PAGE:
A Complete Guide to Understanding Decentralized Autonomous Organization (DAO)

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Decentralized Autonomous Organization (DAO)

What is a Decentralized Autonomous Organization?

Roughly speaking, a Decentralized Autonomous Organization (DAO) is an organization run by a set of codes agreed upon by the members of the DAO. It is fully autonomous and transparent: smart contracts make up for the foundation rules and execute the final decision.

Additionally, a DAO does not contain any chief executive officers (CEOs) or any hierarchical management. All decisions are made through member votes during a certain period and then the majority of the votes are chosen.

How Does it Work?

As mentioned above, a DAO is an organization where decisions get made and voted on by members. Usually, the proposal will only pass once the majority of stakeholders approve it. Anyone can participate just by owning a token. The ones with the most tokens have more influence in the proposal system.

The rules of a DAO are made by a core team of community members through the use of smart contracts. In detail, these are codes that execute automatically when a set of rules are satisfied. Once these rules are written onto the blockchain, the next step is funding.

Funding is generally done using the token issuance method, wherein the protocol sells tokens in exchange for funds. People who receive tokens are given certain voting rights based on their holdings. The stakeholders of the DAO decide the rules and these rules and transaction records are stored on a blockchain with complete transparency.

Once the code has been finalized it can no longer be tampered with outside of the proposal system. Even if, hypothetically, government officials demand you to shut down the DAO, it simply won’t be possible. Only the proposal system can decide the direction of a DAO. These proposals are influenced the most by members with large amounts of tokens.

Advantages of DAO

No Hierarchical Management

Traditional organizations are run by key leaders, whereas DAOs operate through computer code. Blockchain-based governance ensures that no single individual controls the community. Therefore, all decisions are made faster and in a transparent environment.

Use of Smart Contracts

DAOs derive their consensus via digital contracts that exist on the blockchain. There are a set of rules that execute once specific conditions are met. The algorithms integrate sophisticated data and do not require human direction.

Read Also : What Is a Smart Contract and How Does It Work? A Beginners Guide

Trust and Transparency

DAO offers trust and transparency for entities to focus on achieving their collective interests. The participants do not need to get to know each other as the rules of engagement are embedded in a transparent, safe, and open-source blockchain record. Because the blockchain ledger is tamperproof, no participant can alter the practices without a majority vote.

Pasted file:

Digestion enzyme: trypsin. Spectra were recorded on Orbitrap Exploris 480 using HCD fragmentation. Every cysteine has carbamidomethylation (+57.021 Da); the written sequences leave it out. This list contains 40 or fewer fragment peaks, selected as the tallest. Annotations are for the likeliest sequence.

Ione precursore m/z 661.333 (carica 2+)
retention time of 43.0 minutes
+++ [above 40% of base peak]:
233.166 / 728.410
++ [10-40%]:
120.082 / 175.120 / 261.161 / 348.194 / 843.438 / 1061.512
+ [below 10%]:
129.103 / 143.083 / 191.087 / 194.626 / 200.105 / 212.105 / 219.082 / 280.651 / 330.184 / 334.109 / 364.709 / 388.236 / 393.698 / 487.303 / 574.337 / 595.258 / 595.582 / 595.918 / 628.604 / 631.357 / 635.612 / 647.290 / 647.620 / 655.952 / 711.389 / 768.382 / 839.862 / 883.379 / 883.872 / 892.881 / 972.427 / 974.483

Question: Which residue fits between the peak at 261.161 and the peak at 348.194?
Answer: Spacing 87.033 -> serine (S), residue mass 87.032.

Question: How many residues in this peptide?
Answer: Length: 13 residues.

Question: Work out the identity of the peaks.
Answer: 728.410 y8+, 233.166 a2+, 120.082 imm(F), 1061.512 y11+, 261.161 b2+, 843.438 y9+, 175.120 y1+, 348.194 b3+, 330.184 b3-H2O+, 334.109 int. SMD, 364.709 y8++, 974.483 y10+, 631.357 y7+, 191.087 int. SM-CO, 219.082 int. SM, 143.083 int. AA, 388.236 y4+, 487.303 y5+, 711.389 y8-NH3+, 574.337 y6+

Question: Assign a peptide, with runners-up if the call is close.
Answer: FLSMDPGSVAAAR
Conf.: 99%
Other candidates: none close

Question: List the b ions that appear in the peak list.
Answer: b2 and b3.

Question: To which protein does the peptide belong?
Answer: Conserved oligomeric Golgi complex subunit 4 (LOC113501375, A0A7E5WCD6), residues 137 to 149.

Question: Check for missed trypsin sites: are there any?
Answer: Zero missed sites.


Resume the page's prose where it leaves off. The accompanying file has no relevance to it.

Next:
Open Source Code

A DAO’s code is out there for anyone to view and improve on. Open-source projects are often more reliable simply because programmers can contribute to the wellness of the project. Usually by finding bugs and finding ways to improve the code.

Disadvantages of DAO

Vulnerability of Code

Anyone can look at the code of a DAO and that includes malicious actors. Attackers can observe how the code works and attack vulnerable areas. Additionally, if attackers study the code, they could launch reverse-engineer-attacks and even test the code before deploying it.


Making decisions in DAO can be a time-consuming process since there is no set of people or predetermined boardroom members who can take all the decisions. In fact, the involvement of a great number of voting participants results in the decision taking more time.

Unequal Voting Power

DAOs rely prominently relies on the possession of DAO tokens. While DAOs are intended to offer seamless accessibility, a specific group of investors can accumulate major shares of DAO tokens. As a result, they would gain higher voting power.

Examples of DAOs


One of the most important dApps in the crypto world. Uniswap (UNI) is a community-based decentralized exchange first built on the Ethereum network. For its size and history, Uniswap is one of the best examples of DAOs that exist. Anyone can become a member by holding the UNI token, the native token, which gives voting rights.


Great start gone wrong. The DAO, a venture capitalist fund created in 2016, was well known for its failure. The DAO was one of the earliest attempts to build a decentralized financial (DeFi) network for crowdfunding venture capital. A group of attackers exposed its vulnerabilities and stole about $70 million worth of Ethereum (ETH) tokens. The Ethereum blockchain had to be hard-forked to returned the funds to the original owners.  This essentially split the blockchain into two separate chains – Ethereum and Ethereum Classic.


Decentraland is a 3D virtual world browser-based platform where players can buy and sell land and estates. This online game is governed by a DAO, where administrative and governance decisions are democratically taken by the stakeholders. Anyone who owns the native token known as MANA can take part in the process, and the platform is quickly becoming popular with global brands such as Coca-Cola and Adidas.


The concept of DAO is interesting to most. It has the potential to forever change how organizations and companies operate. Although DAOs may not be a fit for each business, they have multiple features that can make processes in a company more efficient. The Ethereum development project has been improving rapidly, and its future looks promising.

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